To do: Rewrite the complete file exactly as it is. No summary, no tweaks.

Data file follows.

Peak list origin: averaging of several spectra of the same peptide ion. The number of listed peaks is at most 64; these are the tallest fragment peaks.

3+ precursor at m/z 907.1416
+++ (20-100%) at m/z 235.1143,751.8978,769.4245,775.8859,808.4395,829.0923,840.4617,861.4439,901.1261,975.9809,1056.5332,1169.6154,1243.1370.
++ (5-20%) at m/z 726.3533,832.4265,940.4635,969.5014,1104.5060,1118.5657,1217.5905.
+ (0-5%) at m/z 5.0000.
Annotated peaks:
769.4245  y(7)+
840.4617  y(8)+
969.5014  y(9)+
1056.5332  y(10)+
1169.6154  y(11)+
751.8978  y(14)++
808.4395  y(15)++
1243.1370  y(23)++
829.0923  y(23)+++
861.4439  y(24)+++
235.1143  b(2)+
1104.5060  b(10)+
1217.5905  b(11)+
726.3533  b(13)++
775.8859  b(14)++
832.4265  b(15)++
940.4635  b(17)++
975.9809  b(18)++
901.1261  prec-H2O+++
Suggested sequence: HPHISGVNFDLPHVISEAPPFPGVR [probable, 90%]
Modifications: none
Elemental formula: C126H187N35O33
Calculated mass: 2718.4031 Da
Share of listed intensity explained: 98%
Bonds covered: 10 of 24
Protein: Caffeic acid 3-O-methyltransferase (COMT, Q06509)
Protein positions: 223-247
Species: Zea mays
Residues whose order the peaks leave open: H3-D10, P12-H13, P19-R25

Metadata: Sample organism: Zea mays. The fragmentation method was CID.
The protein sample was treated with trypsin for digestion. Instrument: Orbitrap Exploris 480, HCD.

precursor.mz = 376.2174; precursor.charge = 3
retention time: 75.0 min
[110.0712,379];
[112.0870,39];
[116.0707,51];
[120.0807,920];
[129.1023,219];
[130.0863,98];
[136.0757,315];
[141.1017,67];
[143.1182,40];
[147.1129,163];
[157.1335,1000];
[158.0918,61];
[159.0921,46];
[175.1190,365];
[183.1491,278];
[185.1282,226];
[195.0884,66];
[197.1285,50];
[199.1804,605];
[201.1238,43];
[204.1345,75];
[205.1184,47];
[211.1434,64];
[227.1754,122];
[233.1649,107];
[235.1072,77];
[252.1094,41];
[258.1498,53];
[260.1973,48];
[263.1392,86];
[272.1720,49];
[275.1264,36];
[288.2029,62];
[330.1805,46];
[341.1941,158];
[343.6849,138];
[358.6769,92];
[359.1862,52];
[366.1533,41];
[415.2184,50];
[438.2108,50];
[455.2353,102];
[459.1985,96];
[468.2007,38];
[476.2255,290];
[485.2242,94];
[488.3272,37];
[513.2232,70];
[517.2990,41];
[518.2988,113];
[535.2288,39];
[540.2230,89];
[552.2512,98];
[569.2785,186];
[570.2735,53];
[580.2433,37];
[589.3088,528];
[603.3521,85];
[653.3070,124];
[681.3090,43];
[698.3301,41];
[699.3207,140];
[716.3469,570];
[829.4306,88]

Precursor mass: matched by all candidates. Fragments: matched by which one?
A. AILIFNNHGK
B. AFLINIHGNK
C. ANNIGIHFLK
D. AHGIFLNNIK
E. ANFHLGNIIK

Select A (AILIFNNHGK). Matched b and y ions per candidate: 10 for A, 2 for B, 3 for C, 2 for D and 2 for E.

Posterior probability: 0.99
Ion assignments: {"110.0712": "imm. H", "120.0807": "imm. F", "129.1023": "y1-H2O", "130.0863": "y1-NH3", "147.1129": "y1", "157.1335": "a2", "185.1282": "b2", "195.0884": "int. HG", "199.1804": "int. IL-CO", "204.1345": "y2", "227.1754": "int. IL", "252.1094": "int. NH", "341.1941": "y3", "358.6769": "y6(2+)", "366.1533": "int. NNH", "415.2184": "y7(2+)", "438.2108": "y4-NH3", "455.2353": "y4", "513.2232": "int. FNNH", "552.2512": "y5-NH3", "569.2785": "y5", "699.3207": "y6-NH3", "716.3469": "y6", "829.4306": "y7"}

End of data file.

Peak list origin: averaging of several spectra of the same peptide ion. The number of listed peaks is at most 64; these are the tallest fragment peaks.

3+ precursor at m/z 907.1416
+++ (20-100%) at m/z 235.1143,751.8978,769.4245,775.8859,808.4395,829.0923,840.4617,861.4439,901.1261,975.9809,1056.5332,1169.6154,1243.1370.
++ (5-20%) at m/z 726.3533,832.4265,940.4635,969.5014,1104.5060,1118.5657,1217.5905.
+ (0-5%) at m/z 5.0000.
Annotated peaks:
769.4245  y(7)+
840.4617  y(8)+
969.5014  y(9)+
1056.5332  y(10)+
1169.6154  y(11)+
751.8978  y(14)++
808.4395  y(15)++
1243.1370  y(23)++
829.0923  y(23)+++
861.4439  y(24)+++
235.1143  b(2)+
1104.5060  b(10)+
1217.5905  b(11)+
726.3533  b(13)++
775.8859  b(14)++
832.4265  b(15)++
940.4635  b(17)++
975.9809  b(18)++
901.1261  prec-H2O+++
Suggested sequence: HPHISGVNFDLPHVISEAPPFPGVR [probable, 90%]
Modifications: none
Elemental formula: C126H187N35O33
Calculated mass: 2718.4031 Da
Share of listed intensity explained: 98%
Bonds covered: 10 of 24
Protein: Caffeic acid 3-O-methyltransferase (COMT, Q06509)
Protein positions: 223-247
Species: Zea mays
Residues whose order the peaks leave open: H3-D10, P12-H13, P19-R25

Metadata: Sample organism: Zea mays. The fragmentation method was CID.
The protein sample was treated with trypsin for digestion. Instrument: Orbitrap Exploris 480, HCD.

precursor.mz = 376.2174; precursor.charge = 3
retention time: 75.0 min
[110.0712,379];
[112.0870,39];
[116.0707,51];
[120.0807,920];
[129.1023,219];
[130.0863,98];
[136.0757,315];
[141.1017,67];
[143.1182,40];
[147.1129,163];
[157.1335,1000];
[158.0918,61];
[159.0921,46];
[175.1190,365];
[183.1491,278];
[185.1282,226];
[195.0884,66];
[197.1285,50];
[199.1804,605];
[201.1238,43];
[204.1345,75];
[205.1184,47];
[211.1434,64];
[227.1754,122];
[233.1649,107];
[235.1072,77];
[252.1094,41];
[258.1498,53];
[260.1973,48];
[263.1392,86];
[272.1720,49];
[275.1264,36];
[288.2029,62];
[330.1805,46];
[341.1941,158];
[343.6849,138];
[358.6769,92];
[359.1862,52];
[366.1533,41];
[415.2184,50];
[438.2108,50];
[455.2353,102];
[459.1985,96];
[468.2007,38];
[476.2255,290];
[485.2242,94];
[488.3272,37];
[513.2232,70];
[517.2990,41];
[518.2988,113];
[535.2288,39];
[540.2230,89];
[552.2512,98];
[569.2785,186];
[570.2735,53];
[580.2433,37];
[589.3088,528];
[603.3521,85];
[653.3070,124];
[681.3090,43];
[698.3301,41];
[699.3207,140];
[716.3469,570];
[829.4306,88]

Precursor mass: matched by all candidates. Fragments: matched by which one?
A. AILIFNNHGK
B. AFLINIHGNK
C. ANNIGIHFLK
D. AHGIFLNNIK
E. ANFHLGNIIK

Select A (AILIFNNHGK). Matched b and y ions per candidate: 10 for A, 2 for B, 3 for C, 2 for D and 2 for E.

Posterior probability: 0.99
Ion assignments: {"110.0712": "imm. H", "120.0807": "imm. F", "129.1023": "y1-H2O", "130.0863": "y1-NH3", "147.1129": "y1", "157.1335": "a2", "185.1282": "b2", "195.0884": "int. HG", "199.1804": "int. IL-CO", "204.1345": "y2", "227.1754": "int. IL", "252.1094": "int. NH", "341.1941": "y3", "358.6769": "y6(2+)", "366.1533": "int. NNH", "415.2184": "y7(2+)", "438.2108": "y4-NH3", "455.2353": "y4", "513.2232": "int. FNNH", "552.2512": "y5-NH3", "569.2785": "y5", "699.3207": "y6-NH3", "716.3469": "y6", "829.4306": "y7"}